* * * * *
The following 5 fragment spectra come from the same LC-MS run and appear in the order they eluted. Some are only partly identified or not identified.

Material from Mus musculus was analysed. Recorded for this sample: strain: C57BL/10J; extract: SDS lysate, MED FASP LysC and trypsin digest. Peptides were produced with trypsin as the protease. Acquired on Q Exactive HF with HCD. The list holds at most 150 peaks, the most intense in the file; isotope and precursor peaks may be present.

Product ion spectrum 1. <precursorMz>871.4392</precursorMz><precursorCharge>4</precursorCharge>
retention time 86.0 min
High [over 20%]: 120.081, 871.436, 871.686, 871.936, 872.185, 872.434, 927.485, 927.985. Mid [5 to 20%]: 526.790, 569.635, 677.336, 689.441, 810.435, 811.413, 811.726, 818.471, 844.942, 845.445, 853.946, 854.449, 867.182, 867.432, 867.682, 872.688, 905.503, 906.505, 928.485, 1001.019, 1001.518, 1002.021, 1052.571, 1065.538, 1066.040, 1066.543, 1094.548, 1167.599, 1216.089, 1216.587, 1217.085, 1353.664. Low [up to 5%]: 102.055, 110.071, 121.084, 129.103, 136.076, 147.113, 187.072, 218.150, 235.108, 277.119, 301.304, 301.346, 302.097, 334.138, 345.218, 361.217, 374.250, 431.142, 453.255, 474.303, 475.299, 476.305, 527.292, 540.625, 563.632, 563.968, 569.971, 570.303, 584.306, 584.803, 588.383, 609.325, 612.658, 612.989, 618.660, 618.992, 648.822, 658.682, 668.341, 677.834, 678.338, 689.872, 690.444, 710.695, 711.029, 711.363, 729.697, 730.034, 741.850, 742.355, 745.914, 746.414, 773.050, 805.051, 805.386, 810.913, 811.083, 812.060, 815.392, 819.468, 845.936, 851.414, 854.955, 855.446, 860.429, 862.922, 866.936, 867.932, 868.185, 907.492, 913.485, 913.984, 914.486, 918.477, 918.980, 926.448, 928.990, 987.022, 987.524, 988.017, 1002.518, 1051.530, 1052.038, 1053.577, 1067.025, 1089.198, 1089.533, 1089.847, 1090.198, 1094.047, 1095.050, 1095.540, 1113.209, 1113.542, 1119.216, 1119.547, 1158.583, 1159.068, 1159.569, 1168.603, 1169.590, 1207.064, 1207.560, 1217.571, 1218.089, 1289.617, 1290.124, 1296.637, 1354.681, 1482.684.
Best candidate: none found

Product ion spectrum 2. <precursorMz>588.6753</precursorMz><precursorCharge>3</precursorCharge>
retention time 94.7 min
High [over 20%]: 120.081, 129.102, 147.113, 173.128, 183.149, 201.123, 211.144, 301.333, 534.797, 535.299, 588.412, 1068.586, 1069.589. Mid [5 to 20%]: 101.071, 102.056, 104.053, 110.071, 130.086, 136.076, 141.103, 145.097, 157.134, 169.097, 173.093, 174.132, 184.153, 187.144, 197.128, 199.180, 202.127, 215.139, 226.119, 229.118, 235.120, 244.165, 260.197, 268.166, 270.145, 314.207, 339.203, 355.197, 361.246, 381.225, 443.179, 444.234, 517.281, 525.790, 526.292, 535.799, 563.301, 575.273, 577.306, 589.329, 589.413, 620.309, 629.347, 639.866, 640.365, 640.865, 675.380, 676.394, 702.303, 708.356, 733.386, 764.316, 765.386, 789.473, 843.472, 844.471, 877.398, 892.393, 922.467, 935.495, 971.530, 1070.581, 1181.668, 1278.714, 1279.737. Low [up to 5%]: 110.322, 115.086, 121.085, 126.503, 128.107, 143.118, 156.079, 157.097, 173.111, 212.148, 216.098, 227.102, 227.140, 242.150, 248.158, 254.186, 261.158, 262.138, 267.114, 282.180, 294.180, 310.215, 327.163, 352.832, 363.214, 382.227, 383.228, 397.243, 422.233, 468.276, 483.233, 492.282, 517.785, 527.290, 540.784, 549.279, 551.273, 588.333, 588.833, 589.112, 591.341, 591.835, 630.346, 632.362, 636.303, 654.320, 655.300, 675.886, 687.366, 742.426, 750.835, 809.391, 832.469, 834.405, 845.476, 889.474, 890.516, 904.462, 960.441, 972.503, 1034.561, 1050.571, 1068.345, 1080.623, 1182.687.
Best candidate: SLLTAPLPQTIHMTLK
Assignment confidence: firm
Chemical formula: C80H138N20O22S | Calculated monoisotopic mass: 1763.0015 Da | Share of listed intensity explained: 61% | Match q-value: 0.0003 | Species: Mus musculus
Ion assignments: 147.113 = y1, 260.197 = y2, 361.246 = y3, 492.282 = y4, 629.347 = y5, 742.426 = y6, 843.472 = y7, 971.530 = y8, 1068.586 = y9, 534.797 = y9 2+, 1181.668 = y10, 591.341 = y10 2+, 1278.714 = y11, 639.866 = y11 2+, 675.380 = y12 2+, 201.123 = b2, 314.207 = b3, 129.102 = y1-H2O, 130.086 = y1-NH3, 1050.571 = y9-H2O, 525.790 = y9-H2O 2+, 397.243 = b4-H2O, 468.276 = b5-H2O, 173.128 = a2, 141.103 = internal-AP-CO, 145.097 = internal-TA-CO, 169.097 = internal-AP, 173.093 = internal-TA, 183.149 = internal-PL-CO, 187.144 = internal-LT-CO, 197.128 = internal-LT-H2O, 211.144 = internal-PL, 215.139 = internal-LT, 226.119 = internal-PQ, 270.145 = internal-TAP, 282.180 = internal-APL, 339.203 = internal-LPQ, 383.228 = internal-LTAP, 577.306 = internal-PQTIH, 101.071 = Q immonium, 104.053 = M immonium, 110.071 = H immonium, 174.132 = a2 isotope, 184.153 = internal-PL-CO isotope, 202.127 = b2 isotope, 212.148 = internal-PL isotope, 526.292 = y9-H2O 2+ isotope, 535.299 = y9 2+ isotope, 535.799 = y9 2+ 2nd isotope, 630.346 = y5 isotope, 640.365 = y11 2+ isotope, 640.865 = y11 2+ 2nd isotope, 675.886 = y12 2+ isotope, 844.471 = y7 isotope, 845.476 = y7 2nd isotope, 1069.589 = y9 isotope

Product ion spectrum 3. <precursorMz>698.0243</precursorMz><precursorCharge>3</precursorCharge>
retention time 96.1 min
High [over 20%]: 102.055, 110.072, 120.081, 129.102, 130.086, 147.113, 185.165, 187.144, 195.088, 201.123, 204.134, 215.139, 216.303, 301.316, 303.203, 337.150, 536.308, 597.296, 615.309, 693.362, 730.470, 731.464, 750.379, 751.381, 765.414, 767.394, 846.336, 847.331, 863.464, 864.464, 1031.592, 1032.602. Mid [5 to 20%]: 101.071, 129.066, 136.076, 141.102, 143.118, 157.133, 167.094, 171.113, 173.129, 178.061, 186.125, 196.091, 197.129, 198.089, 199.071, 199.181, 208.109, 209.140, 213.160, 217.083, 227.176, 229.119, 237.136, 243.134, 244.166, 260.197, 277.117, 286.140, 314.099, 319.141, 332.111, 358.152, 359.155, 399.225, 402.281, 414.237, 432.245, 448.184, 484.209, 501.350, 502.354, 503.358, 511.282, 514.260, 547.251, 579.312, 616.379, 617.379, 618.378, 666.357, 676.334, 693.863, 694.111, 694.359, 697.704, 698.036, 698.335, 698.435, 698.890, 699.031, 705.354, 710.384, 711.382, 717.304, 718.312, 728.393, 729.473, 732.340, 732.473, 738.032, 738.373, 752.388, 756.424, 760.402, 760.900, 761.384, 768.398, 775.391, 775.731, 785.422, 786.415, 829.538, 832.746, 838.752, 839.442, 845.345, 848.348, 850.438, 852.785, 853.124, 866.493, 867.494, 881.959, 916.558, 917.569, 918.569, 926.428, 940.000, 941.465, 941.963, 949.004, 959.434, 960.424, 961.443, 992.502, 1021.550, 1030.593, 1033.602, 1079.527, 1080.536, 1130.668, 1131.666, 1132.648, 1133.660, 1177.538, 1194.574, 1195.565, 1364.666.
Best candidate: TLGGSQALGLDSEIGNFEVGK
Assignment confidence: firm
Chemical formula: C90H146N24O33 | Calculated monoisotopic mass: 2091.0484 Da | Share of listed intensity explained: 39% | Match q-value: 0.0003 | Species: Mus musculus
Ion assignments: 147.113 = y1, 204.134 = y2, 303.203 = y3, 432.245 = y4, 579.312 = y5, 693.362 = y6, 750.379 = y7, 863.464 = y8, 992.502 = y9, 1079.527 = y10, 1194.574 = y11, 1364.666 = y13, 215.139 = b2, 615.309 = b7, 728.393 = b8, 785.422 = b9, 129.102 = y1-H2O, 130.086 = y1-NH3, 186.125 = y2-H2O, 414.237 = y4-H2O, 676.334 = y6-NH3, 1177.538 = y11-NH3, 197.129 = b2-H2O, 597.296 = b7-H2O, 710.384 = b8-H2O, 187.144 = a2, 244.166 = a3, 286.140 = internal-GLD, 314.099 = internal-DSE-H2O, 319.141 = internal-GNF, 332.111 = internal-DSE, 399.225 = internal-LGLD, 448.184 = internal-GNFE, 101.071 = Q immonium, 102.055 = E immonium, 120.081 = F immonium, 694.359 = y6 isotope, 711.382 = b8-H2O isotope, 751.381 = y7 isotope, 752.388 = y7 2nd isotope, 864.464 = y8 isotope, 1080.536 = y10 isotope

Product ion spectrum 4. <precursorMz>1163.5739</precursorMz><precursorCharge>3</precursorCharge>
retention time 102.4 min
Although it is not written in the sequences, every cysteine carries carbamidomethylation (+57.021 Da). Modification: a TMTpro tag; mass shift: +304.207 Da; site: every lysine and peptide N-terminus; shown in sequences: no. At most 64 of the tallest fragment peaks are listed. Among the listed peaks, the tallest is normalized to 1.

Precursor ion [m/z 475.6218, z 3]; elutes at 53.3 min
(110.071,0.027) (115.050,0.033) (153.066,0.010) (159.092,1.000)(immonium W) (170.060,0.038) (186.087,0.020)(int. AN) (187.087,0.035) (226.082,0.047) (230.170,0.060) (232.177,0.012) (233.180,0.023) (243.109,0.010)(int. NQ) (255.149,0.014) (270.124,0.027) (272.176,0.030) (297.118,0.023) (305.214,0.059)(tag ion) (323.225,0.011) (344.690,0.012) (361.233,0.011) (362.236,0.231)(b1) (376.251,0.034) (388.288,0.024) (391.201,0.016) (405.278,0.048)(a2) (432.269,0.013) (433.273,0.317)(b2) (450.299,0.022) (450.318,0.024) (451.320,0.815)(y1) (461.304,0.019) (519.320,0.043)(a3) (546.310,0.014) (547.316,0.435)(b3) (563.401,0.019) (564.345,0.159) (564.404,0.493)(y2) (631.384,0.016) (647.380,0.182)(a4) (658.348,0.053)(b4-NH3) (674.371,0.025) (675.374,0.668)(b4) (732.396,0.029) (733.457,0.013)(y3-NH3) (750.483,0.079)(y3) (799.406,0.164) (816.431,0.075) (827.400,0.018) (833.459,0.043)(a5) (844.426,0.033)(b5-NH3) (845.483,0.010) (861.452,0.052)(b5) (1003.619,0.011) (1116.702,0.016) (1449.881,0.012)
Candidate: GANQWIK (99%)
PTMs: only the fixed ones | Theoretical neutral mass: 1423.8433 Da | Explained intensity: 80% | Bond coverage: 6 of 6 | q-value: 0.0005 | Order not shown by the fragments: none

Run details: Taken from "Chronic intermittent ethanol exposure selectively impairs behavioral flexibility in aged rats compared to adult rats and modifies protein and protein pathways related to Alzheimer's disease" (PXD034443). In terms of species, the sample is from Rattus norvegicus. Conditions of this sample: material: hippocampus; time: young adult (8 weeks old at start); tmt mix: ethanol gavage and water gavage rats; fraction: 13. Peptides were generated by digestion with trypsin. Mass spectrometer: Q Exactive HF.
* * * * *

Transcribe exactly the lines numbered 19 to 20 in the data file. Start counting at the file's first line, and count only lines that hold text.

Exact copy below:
Chemical formula: C90H146N24O33 | Calculated monoisotopic mass: 2091.0484 Da | Share of listed intensity explained: 39% | Match q-value: 0.0003 | Species: Mus musculus
Ion assignments: 147.113 = y1, 204.134 = y2, 303.203 = y3, 432.245 = y4, 579.312 = y5, 693.362 = y6, 750.379 = y7, 863.464 = y8, 992.502 = y9, 1079.527 = y10, 1194.574 = y11, 1364.666 = y13, 215.139 = b2, 615.309 = b7, 728.393 = b8, 785.422 = b9, 129.102 = y1-H2O, 130.086 = y1-NH3, 186.125 = y2-H2O, 414.237 = y4-H2O, 676.334 = y6-NH3, 1177.538 = y11-NH3, 197.129 = b2-H2O, 597.296 = b7-H2O, 710.384 = b8-H2O, 187.144 = a2, 244.166 = a3, 286.140 = internal-GLD, 314.099 = internal-DSE-H2O, 319.141 = internal-GNF, 332.111 = internal-DSE, 399.225 = internal-LGLD, 448.184 = internal-GNFE, 101.071 = Q immonium, 102.055 = E immonium, 120.081 = F immonium, 694.359 = y6 isotope, 711.382 = b8-H2O isotope, 751.381 = y7 isotope, 752.388 = y7 2nd isotope, 864.464 = y8 isotope, 1080.536 = y10 isotope